Dozens of interesting experiments are taking place around the world using WiFi to provide voice and data connectivity in areas of the world where it's difficult to build conventional infrastructure, from Inveneo's work in Uganda with VOIP over WiFi to Nepal Wireless's project to provide connectivity in the Himalayas. Wireless hackers like working with WiFi because the hardware is cheap, the frequency WiFi broadcasts on (2.4Ghz) is usually unlicensed, and because brilliant antenna hackers have been able to send WiFi signals over 100 miles.
From a technical perspective, WiFi probably isn't the best choice to transmit data over long distances. WiFi is ultimately limited by line of sight considerations - barriers like mountains, buildings and forests can block signals. And WiFi signals can be affected by moisture in the atmosphere... which helps explain why the world WiFi record was achieved in the dry, flat Nevada desert.
To send data over longer distances without needing line of sight, engineers use lower freqencies than the microwave frequencies used by WiFi. Generally speaking, you can't send as much data at lower frequencies than at higher, but you can send the signals farther. And while netheads in the US and elsewhere are getting excited about the possibility of "fiber-speed" broadband data over wireless at very high frequencies, there's exciting developments in long-distance, lower-bandwidth "narrowband" communications in the developing world.
Arrow Networks, a Ghanaian company that distributes hardware built by Czech company RACOM, is using hardware originally built to connect ATM machines and lottery terminals, and to enable remote monitoring of oil and water pumps, to build a national wireless data network. While the network isn't nearly as fast as WiFi, it can provide modem-speed or better data connections at low cost, over long distances, without line of sight. Arrow reports that their networks can provide 19.2kbps connectivity (about the speed of a slow telephone modem) over distances of 50 -300km, for about $50 US dollars a month.
While the networks Arrow Networks is building are decidely narrowband, not broadband, they may be a useful solution for schools that are far off the phone grid as an alternative to VSAT (satellite) connections to the Internet. Arrow has designed a cacheing server called Javelin which is designed to let a school or business use a narrowband connection to provide email accounts for employees and students and to download and store web pages for browsing on a local network. Arrow is already experimenting with a network at OLA Training College, a women's college in Cape Coast. CEO Kwaku Boadu is raising money to build a broadband and narrowband network as part of a national wireless infrastructure for the nation, using radios that can transmit at speeds from 128kbps to 8mbps (a speed near that of WiFi).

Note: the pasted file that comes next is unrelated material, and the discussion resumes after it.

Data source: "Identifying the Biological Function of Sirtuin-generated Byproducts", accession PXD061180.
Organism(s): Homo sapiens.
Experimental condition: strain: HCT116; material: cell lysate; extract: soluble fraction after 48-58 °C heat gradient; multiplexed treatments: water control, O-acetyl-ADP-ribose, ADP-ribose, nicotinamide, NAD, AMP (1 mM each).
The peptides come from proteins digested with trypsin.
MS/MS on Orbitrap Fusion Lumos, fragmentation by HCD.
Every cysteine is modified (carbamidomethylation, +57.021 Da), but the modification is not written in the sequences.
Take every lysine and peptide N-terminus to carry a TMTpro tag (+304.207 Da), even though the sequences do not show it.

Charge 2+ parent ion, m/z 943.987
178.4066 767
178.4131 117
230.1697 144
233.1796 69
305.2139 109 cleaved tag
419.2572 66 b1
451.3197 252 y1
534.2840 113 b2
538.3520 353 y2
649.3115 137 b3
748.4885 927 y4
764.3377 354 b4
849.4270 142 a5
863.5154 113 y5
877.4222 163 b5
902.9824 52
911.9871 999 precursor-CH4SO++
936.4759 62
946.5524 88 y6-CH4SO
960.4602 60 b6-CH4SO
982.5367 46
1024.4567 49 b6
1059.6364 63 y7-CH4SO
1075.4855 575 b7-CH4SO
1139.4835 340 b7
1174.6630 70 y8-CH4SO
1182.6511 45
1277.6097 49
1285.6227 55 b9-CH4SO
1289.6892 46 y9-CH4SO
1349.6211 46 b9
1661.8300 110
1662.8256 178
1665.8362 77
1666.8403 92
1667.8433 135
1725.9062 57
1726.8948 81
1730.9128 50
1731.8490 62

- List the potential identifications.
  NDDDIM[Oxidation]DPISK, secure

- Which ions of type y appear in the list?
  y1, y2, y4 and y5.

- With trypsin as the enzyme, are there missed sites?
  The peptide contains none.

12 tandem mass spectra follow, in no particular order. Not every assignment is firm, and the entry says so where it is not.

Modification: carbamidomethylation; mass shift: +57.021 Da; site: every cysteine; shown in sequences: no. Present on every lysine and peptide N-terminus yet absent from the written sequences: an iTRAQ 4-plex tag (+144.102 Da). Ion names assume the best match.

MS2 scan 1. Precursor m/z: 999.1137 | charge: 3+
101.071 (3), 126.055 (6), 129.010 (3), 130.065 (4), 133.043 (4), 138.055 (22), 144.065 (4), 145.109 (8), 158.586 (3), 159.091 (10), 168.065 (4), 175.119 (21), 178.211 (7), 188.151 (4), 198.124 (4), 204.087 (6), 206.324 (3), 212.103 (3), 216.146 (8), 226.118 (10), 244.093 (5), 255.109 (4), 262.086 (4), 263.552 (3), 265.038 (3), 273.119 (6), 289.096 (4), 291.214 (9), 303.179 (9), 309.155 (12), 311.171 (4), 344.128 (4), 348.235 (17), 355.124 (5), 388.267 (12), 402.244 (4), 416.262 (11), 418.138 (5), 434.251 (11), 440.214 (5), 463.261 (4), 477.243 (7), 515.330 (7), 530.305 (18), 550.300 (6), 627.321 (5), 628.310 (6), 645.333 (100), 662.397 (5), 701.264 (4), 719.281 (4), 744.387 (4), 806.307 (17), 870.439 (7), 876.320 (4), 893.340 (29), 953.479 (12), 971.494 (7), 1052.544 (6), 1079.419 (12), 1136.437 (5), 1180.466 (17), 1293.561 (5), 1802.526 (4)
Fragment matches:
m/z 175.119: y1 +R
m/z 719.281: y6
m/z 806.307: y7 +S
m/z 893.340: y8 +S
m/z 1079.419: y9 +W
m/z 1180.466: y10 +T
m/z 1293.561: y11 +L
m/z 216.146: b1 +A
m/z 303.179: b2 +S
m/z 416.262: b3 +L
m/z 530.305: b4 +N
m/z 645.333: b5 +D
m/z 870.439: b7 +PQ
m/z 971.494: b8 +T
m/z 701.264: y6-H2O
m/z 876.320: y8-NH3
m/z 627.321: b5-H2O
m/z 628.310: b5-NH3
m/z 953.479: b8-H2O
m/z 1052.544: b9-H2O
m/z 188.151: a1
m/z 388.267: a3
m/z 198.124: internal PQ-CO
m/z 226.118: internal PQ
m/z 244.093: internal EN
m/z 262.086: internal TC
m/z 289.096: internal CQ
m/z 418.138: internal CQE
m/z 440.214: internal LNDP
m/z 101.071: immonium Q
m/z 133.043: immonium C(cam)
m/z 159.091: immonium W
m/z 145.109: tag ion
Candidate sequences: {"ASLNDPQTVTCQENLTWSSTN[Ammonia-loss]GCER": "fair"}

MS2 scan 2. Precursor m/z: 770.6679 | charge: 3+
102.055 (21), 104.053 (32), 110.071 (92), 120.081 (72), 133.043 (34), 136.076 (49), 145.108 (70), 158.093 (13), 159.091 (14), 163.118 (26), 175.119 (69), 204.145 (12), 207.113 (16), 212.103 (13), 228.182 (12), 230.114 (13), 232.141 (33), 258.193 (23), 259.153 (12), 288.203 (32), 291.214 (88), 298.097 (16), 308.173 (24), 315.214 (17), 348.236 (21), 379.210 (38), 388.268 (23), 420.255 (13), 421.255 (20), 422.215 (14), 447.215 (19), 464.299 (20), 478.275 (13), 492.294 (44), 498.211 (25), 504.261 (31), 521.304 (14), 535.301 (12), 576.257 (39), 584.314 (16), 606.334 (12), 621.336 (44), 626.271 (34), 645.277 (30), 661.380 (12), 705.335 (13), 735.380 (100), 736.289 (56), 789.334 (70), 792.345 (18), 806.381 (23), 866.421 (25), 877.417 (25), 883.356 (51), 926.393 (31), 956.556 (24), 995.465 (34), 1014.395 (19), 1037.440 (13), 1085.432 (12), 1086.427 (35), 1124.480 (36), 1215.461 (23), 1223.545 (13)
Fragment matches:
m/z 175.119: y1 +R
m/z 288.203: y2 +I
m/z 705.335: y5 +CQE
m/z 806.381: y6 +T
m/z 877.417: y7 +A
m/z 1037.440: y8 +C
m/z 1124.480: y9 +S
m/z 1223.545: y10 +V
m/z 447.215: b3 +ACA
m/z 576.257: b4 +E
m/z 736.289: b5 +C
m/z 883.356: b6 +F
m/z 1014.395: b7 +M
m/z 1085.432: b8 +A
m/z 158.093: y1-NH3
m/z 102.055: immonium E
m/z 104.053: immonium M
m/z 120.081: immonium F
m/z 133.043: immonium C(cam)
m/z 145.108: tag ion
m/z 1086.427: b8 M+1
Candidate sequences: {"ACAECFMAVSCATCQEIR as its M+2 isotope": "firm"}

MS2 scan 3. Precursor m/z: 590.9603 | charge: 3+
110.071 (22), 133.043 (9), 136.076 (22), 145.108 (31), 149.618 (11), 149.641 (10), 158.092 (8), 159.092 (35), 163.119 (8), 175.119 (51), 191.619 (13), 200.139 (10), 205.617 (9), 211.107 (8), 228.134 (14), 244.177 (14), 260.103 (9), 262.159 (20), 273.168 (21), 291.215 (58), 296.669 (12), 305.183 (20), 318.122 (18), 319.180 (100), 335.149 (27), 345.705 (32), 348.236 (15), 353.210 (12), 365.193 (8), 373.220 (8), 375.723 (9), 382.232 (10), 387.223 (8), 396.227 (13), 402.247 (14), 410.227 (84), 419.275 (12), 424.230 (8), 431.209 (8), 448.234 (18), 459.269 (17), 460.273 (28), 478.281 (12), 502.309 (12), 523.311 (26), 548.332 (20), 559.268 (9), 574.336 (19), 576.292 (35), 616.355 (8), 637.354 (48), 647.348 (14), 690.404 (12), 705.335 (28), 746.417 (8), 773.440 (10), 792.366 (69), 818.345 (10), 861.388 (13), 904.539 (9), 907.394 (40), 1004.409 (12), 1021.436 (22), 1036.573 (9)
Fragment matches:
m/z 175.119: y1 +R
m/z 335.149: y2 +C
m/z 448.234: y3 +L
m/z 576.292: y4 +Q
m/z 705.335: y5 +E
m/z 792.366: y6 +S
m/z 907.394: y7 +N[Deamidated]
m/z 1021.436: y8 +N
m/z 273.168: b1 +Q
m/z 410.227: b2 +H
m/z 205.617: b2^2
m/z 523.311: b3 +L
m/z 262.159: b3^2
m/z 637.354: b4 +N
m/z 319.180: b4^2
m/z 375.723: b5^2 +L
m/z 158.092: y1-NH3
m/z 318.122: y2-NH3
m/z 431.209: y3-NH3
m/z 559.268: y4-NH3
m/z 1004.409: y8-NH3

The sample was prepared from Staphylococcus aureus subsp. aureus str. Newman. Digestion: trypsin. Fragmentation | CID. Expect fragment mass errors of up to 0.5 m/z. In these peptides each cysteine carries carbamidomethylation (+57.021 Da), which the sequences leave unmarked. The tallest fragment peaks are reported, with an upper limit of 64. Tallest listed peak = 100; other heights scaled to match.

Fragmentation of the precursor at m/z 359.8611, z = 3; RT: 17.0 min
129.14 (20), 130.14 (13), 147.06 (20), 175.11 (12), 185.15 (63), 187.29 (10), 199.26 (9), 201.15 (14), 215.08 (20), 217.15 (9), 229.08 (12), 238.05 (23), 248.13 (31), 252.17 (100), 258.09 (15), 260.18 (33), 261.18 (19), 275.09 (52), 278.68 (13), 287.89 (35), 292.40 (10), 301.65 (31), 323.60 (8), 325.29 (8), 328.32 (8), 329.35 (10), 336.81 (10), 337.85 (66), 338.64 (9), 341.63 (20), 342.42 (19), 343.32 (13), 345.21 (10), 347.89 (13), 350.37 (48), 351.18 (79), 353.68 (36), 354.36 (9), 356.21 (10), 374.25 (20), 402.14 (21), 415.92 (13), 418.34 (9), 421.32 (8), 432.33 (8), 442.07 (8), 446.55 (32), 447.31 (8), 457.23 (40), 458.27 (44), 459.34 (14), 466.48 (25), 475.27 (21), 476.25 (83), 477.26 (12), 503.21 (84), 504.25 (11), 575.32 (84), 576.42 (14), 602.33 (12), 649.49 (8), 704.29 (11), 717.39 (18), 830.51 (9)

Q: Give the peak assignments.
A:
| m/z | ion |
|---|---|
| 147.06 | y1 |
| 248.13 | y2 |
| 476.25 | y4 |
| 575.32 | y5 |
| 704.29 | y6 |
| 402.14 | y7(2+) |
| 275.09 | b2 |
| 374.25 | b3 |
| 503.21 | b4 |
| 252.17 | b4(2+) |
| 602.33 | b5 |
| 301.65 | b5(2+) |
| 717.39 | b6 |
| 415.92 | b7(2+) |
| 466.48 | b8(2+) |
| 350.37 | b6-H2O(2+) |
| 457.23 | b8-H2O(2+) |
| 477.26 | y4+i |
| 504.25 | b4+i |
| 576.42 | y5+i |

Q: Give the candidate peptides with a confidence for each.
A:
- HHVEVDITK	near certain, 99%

It's unclear whether the low cost and long distance of these solutions will make them popular in Africa despite the limitations of due to low bandwith - Arrow makes it very clear that one wouldn't want to try to run a cybercafe with the modest bandwidth possible with the technology. Should this prove an effective solution to African bandwidth problems, Ghana will benefit in two ways, as Arrow has announced plans to manufacture hardware designed by RACOM in a Ghanaian export zone for sale domestically and across the continent.
$50 a month doesn't seem that cheap. Also, some of the most useful applications aren't going to work well on this - VoIP, telemedecine, etc.
A more enlightened government could allow companies to use a larger portion of the spectrum- nowadays there is a lot less interference due to better equipment (both sending and receiving signal). IIRC, higher frequencies also do not have as many problems with line of sight issues.
$50/month does seem high, but this may be the least expensive alternative (compared to sat, for ex.). But that bandwidth is brutal. I'm not up on cellular tech any more, but aren't EVDO, EDGE, and GPRS services in the megabit range? I know there are 3G gateways that make a cellular internet connection available to PC's as a regular network service, wouldn't using cellular infrastructure make more sense than the Arrow Networks services? Given the penetration of cellular in Africa, there's probably at least a marginal business case to keep infrastructure current for selling to consumers; then offer net access for schools to free as a nice humanitarian gesture.
The Ghanaian government is pretty progressive, spectrum-wise, Daniel. The willingness to allow widespread commercial, long-distance use of WiFi puts them ahead of a number of other governments on the continent. There's extensive use of long-distance microwave technologies with government licenses, but hardware like Motorola's Canopy system is pretty expensive in local terms. Not sure you're right on the frequency issues - my understanding is that higher frequencies tend to propogate shorter distances... and that very low frequencies propogate great distances by bouncing off the ionosphere, like AM and shortwave radio...
Rod, 3G is a good direction to be thinking in, but it's not reality yet except in central urban areas in much of Africa. I know that one of the Ghanaian phone companies was putting in GPRS, which has pretty good data transfer speeds, though certainly not broadband speeds. And, if I recall correctly, the effective data rate falls off rapidly as you move away from the towers. Most of Ghana has good cell coverage, by African standards, but lots and lots of people aren't within a cell tower footprint. I think this is why folks are excited about UHF technologies, even if the data speeds are far less than we expect in the US/Europe.